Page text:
`Follies' doing better the second time around in London

The face of musical theater is changing. And, what is surely no surprise by now, it is the British who are leading the way. Speaking awhile back about the recent shift of the world's musical capital from New York to London, stage choreographer Gillian Lynne (``Cats,'' ``Starlight Express'') put forward the view that there's a generation of artists in Britain today who have grown up under the same stage influences and share remarkably similar ideas about the direction they think musicals should take; they are, in a sense, acting as creative catalysts for one another. Miss Lynne was referring to such people as composer Andrew Lloyd Webber, director Trevor Nunn, lyricist Tim Rice, designers John Napier and David Hersey, and perhaps most important of all, mold-breaking producer Cameron Mackintosh.

Indeed, it is the 40-year-old Mackintosh who, six years ago, was virtually the only person to believe in Lloyd Webber and the concept of ``Cats'' enough to sacrifice his shirt (plus a modest portion of his mother's savings) to get the show off the ground. ``Cats'' went on to be the biggest box office success since ``Les Mis'erables'' hit the scene two years ago - another Mackintosh long shot that initially no London theater would touch. By the end of this year, ``Les Miz'' will be playing in 11 countries and is set to overtake ``Cats'' as the top stage money spinner of all time.

Even so, when Mackintosh approached New Yorker Stephen Sondheim about mounting the composer/ly-ricist's ``Follies'' in London, a work that was, 16 years ago, cut short on Broadway without even coming near to reclaiming its money, eyebrows were raised. Was this one gamble too many for the derring-do producer?

Apparently not. ``Follies'' just opened at the West End's Shaftsbury Theater and seems likely to become the No. 1 hit of the year here.

``Follies'' is a consummate blend of Broadway pizazz and British panache. Extensively reworked, storywise, from what was originally seen in New York, including the addition of four new songs, ``Follies'' is about a reunion of Broadway chorus girls at their old theater 30 years later, shortly before the nostalgic stage is to be torn down.

But ``Follies'' is not simply a thinly disguised excuse to re-create the lush numbers of yesteryear, `a la Flo Ziegfeld and Busby Berkeley. There is, in fact, surprisingly little of that. This is much more a tale of the follies of youth - not to mention middle age - than a showcase for high-kicking chorines.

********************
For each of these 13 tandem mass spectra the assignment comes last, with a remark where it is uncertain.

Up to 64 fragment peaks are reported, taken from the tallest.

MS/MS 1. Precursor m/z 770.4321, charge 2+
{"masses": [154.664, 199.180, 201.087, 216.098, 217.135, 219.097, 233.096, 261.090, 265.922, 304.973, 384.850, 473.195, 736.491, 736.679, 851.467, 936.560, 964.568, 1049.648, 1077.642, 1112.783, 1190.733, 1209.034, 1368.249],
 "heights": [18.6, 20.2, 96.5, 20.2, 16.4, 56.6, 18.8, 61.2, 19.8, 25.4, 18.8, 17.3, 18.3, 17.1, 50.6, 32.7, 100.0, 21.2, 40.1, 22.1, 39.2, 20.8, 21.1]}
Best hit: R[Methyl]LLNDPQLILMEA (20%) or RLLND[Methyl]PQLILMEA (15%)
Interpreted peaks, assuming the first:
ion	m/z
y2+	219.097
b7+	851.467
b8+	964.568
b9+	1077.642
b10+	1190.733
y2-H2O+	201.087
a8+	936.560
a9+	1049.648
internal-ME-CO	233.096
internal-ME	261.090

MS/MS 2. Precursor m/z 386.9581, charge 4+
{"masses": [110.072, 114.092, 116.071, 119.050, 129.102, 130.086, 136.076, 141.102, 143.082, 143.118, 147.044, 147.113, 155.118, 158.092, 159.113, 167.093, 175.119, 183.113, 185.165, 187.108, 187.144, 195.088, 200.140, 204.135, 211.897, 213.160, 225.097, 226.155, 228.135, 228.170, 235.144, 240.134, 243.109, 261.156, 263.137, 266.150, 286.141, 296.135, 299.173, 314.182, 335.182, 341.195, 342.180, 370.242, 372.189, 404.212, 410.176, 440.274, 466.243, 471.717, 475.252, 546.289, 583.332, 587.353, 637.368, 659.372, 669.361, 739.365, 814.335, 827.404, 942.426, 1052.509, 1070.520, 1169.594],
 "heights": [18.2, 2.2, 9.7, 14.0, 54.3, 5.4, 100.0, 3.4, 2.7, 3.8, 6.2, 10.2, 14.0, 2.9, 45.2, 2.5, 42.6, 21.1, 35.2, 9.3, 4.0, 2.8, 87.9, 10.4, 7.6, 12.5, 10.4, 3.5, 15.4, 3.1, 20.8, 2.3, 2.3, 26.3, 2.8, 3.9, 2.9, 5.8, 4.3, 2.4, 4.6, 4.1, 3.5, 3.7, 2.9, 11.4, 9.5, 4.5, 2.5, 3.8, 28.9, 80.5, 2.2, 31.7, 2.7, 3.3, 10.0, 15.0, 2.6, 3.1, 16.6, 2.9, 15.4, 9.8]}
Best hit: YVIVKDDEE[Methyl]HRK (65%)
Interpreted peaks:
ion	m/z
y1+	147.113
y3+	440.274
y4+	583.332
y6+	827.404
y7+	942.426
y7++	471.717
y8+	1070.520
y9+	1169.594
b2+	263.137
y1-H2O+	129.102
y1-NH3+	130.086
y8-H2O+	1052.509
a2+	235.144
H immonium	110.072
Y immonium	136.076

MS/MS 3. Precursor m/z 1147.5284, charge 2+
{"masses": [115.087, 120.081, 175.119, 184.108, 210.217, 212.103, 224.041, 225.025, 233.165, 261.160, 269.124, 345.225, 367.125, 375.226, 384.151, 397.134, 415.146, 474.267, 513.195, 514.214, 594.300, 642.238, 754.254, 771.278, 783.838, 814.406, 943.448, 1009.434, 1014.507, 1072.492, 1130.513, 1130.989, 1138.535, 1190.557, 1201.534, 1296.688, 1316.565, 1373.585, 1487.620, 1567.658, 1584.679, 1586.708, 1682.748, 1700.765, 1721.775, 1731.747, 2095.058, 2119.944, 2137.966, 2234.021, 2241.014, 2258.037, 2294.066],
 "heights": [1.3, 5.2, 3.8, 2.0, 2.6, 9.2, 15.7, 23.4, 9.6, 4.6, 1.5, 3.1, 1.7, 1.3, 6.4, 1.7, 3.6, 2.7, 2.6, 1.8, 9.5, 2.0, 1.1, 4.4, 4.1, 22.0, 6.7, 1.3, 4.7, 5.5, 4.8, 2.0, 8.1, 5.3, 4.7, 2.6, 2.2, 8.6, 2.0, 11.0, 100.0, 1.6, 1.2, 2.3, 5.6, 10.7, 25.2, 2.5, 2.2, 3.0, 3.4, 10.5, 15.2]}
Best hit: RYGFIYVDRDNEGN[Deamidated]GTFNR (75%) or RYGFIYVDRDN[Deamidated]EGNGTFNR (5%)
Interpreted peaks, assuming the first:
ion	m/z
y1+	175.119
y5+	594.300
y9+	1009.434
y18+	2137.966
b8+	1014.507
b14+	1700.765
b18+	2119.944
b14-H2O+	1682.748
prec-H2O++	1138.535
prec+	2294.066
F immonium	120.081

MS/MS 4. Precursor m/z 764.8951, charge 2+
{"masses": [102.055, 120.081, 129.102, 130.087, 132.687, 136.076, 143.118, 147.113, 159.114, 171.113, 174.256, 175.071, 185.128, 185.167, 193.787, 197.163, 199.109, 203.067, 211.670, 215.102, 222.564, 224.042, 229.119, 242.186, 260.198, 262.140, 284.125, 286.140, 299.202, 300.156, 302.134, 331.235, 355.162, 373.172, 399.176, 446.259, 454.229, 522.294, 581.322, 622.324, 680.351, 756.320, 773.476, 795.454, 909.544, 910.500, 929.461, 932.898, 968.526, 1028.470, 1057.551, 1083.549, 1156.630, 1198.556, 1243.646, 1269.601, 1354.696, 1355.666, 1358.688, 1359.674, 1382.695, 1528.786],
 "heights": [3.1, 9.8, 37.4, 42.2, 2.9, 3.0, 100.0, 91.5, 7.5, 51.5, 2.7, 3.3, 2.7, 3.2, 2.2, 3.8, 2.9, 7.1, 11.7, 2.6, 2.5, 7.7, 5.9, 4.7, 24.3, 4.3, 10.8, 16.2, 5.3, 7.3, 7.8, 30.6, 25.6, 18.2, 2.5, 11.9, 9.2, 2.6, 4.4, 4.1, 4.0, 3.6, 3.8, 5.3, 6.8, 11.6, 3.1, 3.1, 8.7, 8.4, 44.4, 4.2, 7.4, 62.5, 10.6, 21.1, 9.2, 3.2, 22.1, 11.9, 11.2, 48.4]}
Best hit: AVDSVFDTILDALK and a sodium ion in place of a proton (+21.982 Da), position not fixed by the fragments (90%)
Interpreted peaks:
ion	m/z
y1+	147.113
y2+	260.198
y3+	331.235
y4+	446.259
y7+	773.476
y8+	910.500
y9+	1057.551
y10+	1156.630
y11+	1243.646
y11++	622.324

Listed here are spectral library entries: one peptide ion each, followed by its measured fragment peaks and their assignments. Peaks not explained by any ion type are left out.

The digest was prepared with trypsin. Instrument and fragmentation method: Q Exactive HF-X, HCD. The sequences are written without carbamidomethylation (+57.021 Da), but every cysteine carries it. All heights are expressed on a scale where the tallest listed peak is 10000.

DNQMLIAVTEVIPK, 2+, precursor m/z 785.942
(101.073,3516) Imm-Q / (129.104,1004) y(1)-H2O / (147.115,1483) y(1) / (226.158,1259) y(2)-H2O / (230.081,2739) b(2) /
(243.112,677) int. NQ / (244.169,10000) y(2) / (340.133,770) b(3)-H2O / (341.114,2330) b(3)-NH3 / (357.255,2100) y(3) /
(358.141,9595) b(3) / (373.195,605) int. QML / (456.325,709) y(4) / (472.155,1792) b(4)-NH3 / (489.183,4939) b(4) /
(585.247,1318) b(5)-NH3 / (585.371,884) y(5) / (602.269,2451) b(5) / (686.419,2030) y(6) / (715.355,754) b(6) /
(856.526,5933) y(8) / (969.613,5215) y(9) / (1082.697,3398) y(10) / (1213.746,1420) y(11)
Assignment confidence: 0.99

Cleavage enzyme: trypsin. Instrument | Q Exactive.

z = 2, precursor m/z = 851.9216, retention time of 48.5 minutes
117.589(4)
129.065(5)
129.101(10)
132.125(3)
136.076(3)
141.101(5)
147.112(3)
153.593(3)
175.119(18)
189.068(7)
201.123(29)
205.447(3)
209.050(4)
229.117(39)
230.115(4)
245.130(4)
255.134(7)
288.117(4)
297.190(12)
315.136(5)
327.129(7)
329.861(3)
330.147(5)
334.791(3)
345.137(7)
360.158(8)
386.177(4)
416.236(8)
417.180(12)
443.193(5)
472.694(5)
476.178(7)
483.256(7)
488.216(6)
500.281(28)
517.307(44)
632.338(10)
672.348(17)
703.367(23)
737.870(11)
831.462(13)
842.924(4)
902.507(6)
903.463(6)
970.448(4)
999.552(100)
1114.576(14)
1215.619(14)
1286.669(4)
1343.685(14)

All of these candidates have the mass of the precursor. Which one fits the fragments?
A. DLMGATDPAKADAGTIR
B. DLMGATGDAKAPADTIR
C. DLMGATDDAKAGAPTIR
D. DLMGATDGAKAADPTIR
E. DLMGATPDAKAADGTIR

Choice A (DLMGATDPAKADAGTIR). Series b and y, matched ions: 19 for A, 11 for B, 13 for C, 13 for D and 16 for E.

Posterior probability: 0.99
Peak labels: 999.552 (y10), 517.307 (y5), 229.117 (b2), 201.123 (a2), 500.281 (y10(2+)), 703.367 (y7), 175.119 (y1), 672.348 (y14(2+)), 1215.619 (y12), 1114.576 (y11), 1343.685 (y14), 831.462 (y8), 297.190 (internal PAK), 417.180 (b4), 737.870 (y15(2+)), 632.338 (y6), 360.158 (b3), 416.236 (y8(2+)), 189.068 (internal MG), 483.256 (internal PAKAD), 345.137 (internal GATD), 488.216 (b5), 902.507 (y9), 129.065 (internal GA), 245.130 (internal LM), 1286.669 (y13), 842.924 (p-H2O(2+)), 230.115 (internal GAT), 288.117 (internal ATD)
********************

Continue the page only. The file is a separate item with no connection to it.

Centered around two couples - Sally and Buddy, Phyllis and Ben - ``Follies'' traces their early years, when Buddy and Ben were stage door Johnnies waiting for their two long-legged glamour girls to finish their curtain calls. In the show, intelligently directed by Mike Ockrent (``Me and My Girl''), the couples' younger selves intermingle on stage with the people they have now become. Chorus girls in full feather gracefully flit among the scaffolding, ethereal visions of the past silently watching the future unfold before them.

Julia McKenzie as Sally is, quite simply, dynamite. A well-known face to British audiences, this talented person acts, sings, and dances her heart out. When, for example, we learn of her unrequited love for smoothy Ben and the brief secret romance they once had, and, upon seeing him again, she sings the love song ``Losing My Mind,'' it's a poignant delivery that's hard to forget.

A surprising move in casting is Diana Rigg in the role of Phyllis. Miss Rigg, who plays the cool New York socialite married, not very happily, to stockbroker Ben, sings and dances with admirable ease.

Then there's American stage star Dolores Gray, who has been brought over to belt out the big show-stopper, ``I'm Still Here.'' And, let me tell you, stop the show it does.

Daniel Massey and American actor David Healy play Ben and Buddy, respectively. Though a bit weak in the singing department, they are wholly competent in their roles generally. In any case, this is ladies' night.

And Stephen Sondheim's. While the dialogue between the numbers (by American writer James Goldman) is only so-so, Sondheim's lyrics literally make the show. These are songs about love, longing, and the harsh realities of living, with no punches pulled. They may not be very hummable - that's not Sondheim's style - but their words are the epitome of directness and simplicity.

Producer Mackintosh said recently that he believed ``Follies'' didn't succeed 16 years ago because the show was ahead of its time. If the current response of London audiences is anything to go by, surely now its time has come.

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